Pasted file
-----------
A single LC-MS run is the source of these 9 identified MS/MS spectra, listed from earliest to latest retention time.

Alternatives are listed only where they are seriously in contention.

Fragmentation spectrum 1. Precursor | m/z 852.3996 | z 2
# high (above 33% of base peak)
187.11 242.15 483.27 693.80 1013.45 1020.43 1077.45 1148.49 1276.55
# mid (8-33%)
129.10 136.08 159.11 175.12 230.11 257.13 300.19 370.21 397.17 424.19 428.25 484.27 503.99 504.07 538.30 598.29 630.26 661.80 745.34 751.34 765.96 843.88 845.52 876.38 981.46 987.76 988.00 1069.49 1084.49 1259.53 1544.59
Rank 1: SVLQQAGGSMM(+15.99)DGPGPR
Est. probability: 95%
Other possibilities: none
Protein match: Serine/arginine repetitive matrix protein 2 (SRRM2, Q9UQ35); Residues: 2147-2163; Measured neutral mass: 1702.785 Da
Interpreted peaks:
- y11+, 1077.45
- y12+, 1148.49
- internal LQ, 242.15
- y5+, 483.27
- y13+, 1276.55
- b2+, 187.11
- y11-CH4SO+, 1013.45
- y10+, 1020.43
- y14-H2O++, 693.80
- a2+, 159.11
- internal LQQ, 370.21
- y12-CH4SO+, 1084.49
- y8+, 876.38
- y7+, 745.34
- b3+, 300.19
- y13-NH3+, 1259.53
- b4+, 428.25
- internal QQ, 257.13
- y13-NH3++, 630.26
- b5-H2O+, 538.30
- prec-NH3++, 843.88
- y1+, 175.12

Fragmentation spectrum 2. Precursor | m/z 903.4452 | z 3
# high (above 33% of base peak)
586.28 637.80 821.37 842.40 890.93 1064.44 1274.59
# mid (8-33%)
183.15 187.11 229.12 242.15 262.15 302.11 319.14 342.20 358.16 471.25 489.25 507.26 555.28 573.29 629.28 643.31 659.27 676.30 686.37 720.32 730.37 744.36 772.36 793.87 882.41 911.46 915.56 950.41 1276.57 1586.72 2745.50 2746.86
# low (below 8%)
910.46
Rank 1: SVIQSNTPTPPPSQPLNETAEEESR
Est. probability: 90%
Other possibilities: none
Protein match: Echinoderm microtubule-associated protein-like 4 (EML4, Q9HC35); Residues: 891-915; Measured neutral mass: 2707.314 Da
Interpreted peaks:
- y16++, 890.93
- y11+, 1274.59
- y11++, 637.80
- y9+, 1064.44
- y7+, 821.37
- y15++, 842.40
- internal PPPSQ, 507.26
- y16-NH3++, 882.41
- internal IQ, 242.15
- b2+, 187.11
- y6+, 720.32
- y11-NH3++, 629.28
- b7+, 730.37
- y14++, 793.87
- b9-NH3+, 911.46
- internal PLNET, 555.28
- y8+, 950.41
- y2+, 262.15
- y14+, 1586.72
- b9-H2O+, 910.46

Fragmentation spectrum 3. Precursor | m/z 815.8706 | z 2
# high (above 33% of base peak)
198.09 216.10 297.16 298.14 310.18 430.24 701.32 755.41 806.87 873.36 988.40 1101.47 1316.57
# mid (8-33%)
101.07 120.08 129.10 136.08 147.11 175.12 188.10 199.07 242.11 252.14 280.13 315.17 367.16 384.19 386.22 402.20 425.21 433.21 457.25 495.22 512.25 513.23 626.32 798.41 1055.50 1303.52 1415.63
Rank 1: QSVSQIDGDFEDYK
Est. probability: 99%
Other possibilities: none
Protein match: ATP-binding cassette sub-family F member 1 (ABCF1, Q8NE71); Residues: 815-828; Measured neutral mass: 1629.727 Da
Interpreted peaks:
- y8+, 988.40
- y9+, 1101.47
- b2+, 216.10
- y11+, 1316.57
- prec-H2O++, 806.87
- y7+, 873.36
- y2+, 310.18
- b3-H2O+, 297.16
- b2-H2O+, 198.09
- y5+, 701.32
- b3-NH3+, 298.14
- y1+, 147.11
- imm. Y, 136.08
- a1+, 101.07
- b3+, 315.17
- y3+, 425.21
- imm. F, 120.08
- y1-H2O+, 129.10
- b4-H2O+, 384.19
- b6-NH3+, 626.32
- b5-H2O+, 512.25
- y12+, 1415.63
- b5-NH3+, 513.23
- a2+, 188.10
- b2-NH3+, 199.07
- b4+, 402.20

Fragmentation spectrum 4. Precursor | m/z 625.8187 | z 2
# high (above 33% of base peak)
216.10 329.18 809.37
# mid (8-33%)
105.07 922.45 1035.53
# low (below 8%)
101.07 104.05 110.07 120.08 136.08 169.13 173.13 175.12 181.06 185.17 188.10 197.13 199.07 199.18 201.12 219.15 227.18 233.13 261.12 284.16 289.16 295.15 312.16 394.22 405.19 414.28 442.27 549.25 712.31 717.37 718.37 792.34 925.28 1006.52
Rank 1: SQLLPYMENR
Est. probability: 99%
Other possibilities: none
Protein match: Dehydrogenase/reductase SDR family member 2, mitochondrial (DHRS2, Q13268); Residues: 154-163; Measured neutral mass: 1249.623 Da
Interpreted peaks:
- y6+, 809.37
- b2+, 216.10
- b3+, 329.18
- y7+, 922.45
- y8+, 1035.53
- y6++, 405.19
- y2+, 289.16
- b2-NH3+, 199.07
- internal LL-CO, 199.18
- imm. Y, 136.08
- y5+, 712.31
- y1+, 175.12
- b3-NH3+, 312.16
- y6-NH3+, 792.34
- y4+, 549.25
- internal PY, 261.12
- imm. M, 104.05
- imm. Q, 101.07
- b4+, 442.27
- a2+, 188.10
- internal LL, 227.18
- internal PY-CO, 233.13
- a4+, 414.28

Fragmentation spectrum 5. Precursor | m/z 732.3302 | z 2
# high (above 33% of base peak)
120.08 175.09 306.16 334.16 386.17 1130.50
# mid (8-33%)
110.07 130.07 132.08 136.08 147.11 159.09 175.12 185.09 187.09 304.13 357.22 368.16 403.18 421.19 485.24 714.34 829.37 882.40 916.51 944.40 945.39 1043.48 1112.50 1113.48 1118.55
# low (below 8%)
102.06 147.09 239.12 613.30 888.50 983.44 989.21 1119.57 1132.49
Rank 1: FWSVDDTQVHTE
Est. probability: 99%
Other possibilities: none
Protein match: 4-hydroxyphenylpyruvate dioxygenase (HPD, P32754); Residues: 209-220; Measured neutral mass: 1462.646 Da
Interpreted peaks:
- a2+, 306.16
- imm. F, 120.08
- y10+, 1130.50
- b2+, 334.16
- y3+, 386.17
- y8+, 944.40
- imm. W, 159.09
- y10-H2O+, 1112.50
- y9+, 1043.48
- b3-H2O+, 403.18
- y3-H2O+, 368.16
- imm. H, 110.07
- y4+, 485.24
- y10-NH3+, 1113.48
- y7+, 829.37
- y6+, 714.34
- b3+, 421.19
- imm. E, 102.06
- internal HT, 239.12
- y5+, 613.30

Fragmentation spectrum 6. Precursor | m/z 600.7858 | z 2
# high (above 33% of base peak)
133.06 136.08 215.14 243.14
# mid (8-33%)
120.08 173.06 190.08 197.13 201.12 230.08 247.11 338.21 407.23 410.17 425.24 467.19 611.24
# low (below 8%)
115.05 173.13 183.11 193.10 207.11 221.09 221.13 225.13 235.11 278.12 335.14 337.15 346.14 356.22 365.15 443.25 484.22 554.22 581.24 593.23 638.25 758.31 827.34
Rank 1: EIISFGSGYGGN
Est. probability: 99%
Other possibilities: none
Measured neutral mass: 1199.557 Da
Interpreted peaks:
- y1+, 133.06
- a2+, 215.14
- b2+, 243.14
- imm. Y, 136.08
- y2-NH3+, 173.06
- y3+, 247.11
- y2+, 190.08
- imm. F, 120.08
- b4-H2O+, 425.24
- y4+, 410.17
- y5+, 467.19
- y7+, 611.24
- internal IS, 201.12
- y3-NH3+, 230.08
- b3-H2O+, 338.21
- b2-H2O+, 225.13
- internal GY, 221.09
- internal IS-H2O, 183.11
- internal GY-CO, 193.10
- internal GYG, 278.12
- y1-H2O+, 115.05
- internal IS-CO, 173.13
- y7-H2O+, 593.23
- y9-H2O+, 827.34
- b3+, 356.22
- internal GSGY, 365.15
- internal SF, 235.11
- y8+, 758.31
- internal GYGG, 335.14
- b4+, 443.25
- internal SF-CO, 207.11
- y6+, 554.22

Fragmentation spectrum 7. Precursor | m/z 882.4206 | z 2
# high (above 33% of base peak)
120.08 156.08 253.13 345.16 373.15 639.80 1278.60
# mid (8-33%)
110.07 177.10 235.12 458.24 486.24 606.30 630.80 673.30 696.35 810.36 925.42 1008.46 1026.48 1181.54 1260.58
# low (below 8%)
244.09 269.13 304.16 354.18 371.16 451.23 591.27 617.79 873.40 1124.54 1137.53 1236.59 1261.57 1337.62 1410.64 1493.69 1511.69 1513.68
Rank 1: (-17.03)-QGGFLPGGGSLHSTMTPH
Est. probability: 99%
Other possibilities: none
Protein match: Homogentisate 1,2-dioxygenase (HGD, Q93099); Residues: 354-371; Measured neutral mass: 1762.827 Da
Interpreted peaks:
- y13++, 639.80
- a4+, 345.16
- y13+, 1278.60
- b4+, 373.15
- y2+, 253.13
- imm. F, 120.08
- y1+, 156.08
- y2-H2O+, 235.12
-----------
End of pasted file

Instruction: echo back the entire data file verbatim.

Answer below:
A single LC-MS run is the source of these 9 identified MS/MS spectra, listed from earliest to latest retention time.

Alternatives are listed only where they are seriously in contention.

Fragmentation spectrum 1. Precursor | m/z 852.3996 | z 2
# high (above 33% of base peak)
187.11 242.15 483.27 693.80 1013.45 1020.43 1077.45 1148.49 1276.55
# mid (8-33%)
129.10 136.08 159.11 175.12 230.11 257.13 300.19 370.21 397.17 424.19 428.25 484.27 503.99 504.07 538.30 598.29 630.26 661.80 745.34 751.34 765.96 843.88 845.52 876.38 981.46 987.76 988.00 1069.49 1084.49 1259.53 1544.59
Rank 1: SVLQQAGGSMM(+15.99)DGPGPR
Est. probability: 95%
Other possibilities: none
Protein match: Serine/arginine repetitive matrix protein 2 (SRRM2, Q9UQ35); Residues: 2147-2163; Measured neutral mass: 1702.785 Da
Interpreted peaks:
- y11+, 1077.45
- y12+, 1148.49
- internal LQ, 242.15
- y5+, 483.27
- y13+, 1276.55
- b2+, 187.11
- y11-CH4SO+, 1013.45
- y10+, 1020.43
- y14-H2O++, 693.80
- a2+, 159.11
- internal LQQ, 370.21
- y12-CH4SO+, 1084.49
- y8+, 876.38
- y7+, 745.34
- b3+, 300.19
- y13-NH3+, 1259.53
- b4+, 428.25
- internal QQ, 257.13
- y13-NH3++, 630.26
- b5-H2O+, 538.30
- prec-NH3++, 843.88
- y1+, 175.12

Fragmentation spectrum 2. Precursor | m/z 903.4452 | z 3
# high (above 33% of base peak)
586.28 637.80 821.37 842.40 890.93 1064.44 1274.59
# mid (8-33%)
183.15 187.11 229.12 242.15 262.15 302.11 319.14 342.20 358.16 471.25 489.25 507.26 555.28 573.29 629.28 643.31 659.27 676.30 686.37 720.32 730.37 744.36 772.36 793.87 882.41 911.46 915.56 950.41 1276.57 1586.72 2745.50 2746.86
# low (below 8%)
910.46
Rank 1: SVIQSNTPTPPPSQPLNETAEEESR
Est. probability: 90%
Other possibilities: none
Protein match: Echinoderm microtubule-associated protein-like 4 (EML4, Q9HC35); Residues: 891-915; Measured neutral mass: 2707.314 Da
Interpreted peaks:
- y16++, 890.93
- y11+, 1274.59
- y11++, 637.80
- y9+, 1064.44
- y7+, 821.37
- y15++, 842.40
- internal PPPSQ, 507.26
- y16-NH3++, 882.41
- internal IQ, 242.15
- b2+, 187.11
- y6+, 720.32
- y11-NH3++, 629.28
- b7+, 730.37
- y14++, 793.87
- b9-NH3+, 911.46
- internal PLNET, 555.28
- y8+, 950.41
- y2+, 262.15
- y14+, 1586.72
- b9-H2O+, 910.46

Fragmentation spectrum 3. Precursor | m/z 815.8706 | z 2
# high (above 33% of base peak)
198.09 216.10 297.16 298.14 310.18 430.24 701.32 755.41 806.87 873.36 988.40 1101.47 1316.57
# mid (8-33%)
101.07 120.08 129.10 136.08 147.11 175.12 188.10 199.07 242.11 252.14 280.13 315.17 367.16 384.19 386.22 402.20 425.21 433.21 457.25 495.22 512.25 513.23 626.32 798.41 1055.50 1303.52 1415.63
Rank 1: QSVSQIDGDFEDYK
Est. probability: 99%
Other possibilities: none
Protein match: ATP-binding cassette sub-family F member 1 (ABCF1, Q8NE71); Residues: 815-828; Measured neutral mass: 1629.727 Da
Interpreted peaks:
- y8+, 988.40
- y9+, 1101.47
- b2+, 216.10
- y11+, 1316.57
- prec-H2O++, 806.87
- y7+, 873.36
- y2+, 310.18
- b3-H2O+, 297.16
- b2-H2O+, 198.09
- y5+, 701.32
- b3-NH3+, 298.14
- y1+, 147.11
- imm. Y, 136.08
- a1+, 101.07
- b3+, 315.17
- y3+, 425.21
- imm. F, 120.08
- y1-H2O+, 129.10
- b4-H2O+, 384.19
- b6-NH3+, 626.32
- b5-H2O+, 512.25
- y12+, 1415.63
- b5-NH3+, 513.23
- a2+, 188.10
- b2-NH3+, 199.07
- b4+, 402.20

Fragmentation spectrum 4. Precursor | m/z 625.8187 | z 2
# high (above 33% of base peak)
216.10 329.18 809.37
# mid (8-33%)
105.07 922.45 1035.53
# low (below 8%)
101.07 104.05 110.07 120.08 136.08 169.13 173.13 175.12 181.06 185.17 188.10 197.13 199.07 199.18 201.12 219.15 227.18 233.13 261.12 284.16 289.16 295.15 312.16 394.22 405.19 414.28 442.27 549.25 712.31 717.37 718.37 792.34 925.28 1006.52
Rank 1: SQLLPYMENR
Est. probability: 99%
Other possibilities: none
Protein match: Dehydrogenase/reductase SDR family member 2, mitochondrial (DHRS2, Q13268); Residues: 154-163; Measured neutral mass: 1249.623 Da
Interpreted peaks:
- y6+, 809.37
- b2+, 216.10
- b3+, 329.18
- y7+, 922.45
- y8+, 1035.53
- y6++, 405.19
- y2+, 289.16
- b2-NH3+, 199.07
- internal LL-CO, 199.18
- imm. Y, 136.08
- y5+, 712.31
- y1+, 175.12
- b3-NH3+, 312.16
- y6-NH3+, 792.34
- y4+, 549.25
- internal PY, 261.12
- imm. M, 104.05
- imm. Q, 101.07
- b4+, 442.27
- a2+, 188.10
- internal LL, 227.18
- internal PY-CO, 233.13
- a4+, 414.28

Fragmentation spectrum 5. Precursor | m/z 732.3302 | z 2
# high (above 33% of base peak)
120.08 175.09 306.16 334.16 386.17 1130.50
# mid (8-33%)
110.07 130.07 132.08 136.08 147.11 159.09 175.12 185.09 187.09 304.13 357.22 368.16 403.18 421.19 485.24 714.34 829.37 882.40 916.51 944.40 945.39 1043.48 1112.50 1113.48 1118.55
# low (below 8%)
102.06 147.09 239.12 613.30 888.50 983.44 989.21 1119.57 1132.49
Rank 1: FWSVDDTQVHTE
Est. probability: 99%
Other possibilities: none
Protein match: 4-hydroxyphenylpyruvate dioxygenase (HPD, P32754); Residues: 209-220; Measured neutral mass: 1462.646 Da
Interpreted peaks:
- a2+, 306.16
- imm. F, 120.08
- y10+, 1130.50
- b2+, 334.16
- y3+, 386.17
- y8+, 944.40
- imm. W, 159.09
- y10-H2O+, 1112.50
- y9+, 1043.48
- b3-H2O+, 403.18
- y3-H2O+, 368.16
- imm. H, 110.07
- y4+, 485.24
- y10-NH3+, 1113.48
- y7+, 829.37
- y6+, 714.34
- b3+, 421.19
- imm. E, 102.06
- internal HT, 239.12
- y5+, 613.30

Fragmentation spectrum 6. Precursor | m/z 600.7858 | z 2
# high (above 33% of base peak)
133.06 136.08 215.14 243.14
# mid (8-33%)
120.08 173.06 190.08 197.13 201.12 230.08 247.11 338.21 407.23 410.17 425.24 467.19 611.24
# low (below 8%)
115.05 173.13 183.11 193.10 207.11 221.09 221.13 225.13 235.11 278.12 335.14 337.15 346.14 356.22 365.15 443.25 484.22 554.22 581.24 593.23 638.25 758.31 827.34
Rank 1: EIISFGSGYGGN
Est. probability: 99%
Other possibilities: none
Measured neutral mass: 1199.557 Da
Interpreted peaks:
- y1+, 133.06
- a2+, 215.14
- b2+, 243.14
- imm. Y, 136.08
- y2-NH3+, 173.06
- y3+, 247.11
- y2+, 190.08
- imm. F, 120.08
- b4-H2O+, 425.24
- y4+, 410.17
- y5+, 467.19
- y7+, 611.24
- internal IS, 201.12
- y3-NH3+, 230.08
- b3-H2O+, 338.21
- b2-H2O+, 225.13
- internal GY, 221.09
- internal IS-H2O, 183.11
- internal GY-CO, 193.10
- internal GYG, 278.12
- y1-H2O+, 115.05
- internal IS-CO, 173.13
- y7-H2O+, 593.23
- y9-H2O+, 827.34
- b3+, 356.22
- internal GSGY, 365.15
- internal SF, 235.11
- y8+, 758.31
- internal GYGG, 335.14
- b4+, 443.25
- internal SF-CO, 207.11
- y6+, 554.22

Fragmentation spectrum 7. Precursor | m/z 882.4206 | z 2
# high (above 33% of base peak)
120.08 156.08 253.13 345.16 373.15 639.80 1278.60
# mid (8-33%)
110.07 177.10 235.12 458.24 486.24 606.30 630.80 673.30 696.35 810.36 925.42 1008.46 1026.48 1181.54 1260.58
# low (below 8%)
244.09 269.13 304.16 354.18 371.16 451.23 591.27 617.79 873.40 1124.54 1137.53 1236.59 1261.57 1337.62 1410.64 1493.69 1511.69 1513.68
Rank 1: (-17.03)-QGGFLPGGGSLHSTMTPH
Est. probability: 99%
Other possibilities: none
Protein match: Homogentisate 1,2-dioxygenase (HGD, Q93099); Residues: 354-371; Measured neutral mass: 1762.827 Da
Interpreted peaks:
- y13++, 639.80
- a4+, 345.16
- y13+, 1278.60
- b4+, 373.15
- y2+, 253.13
- imm. F, 120.08
- y1+, 156.08
- y2-H2O+, 235.12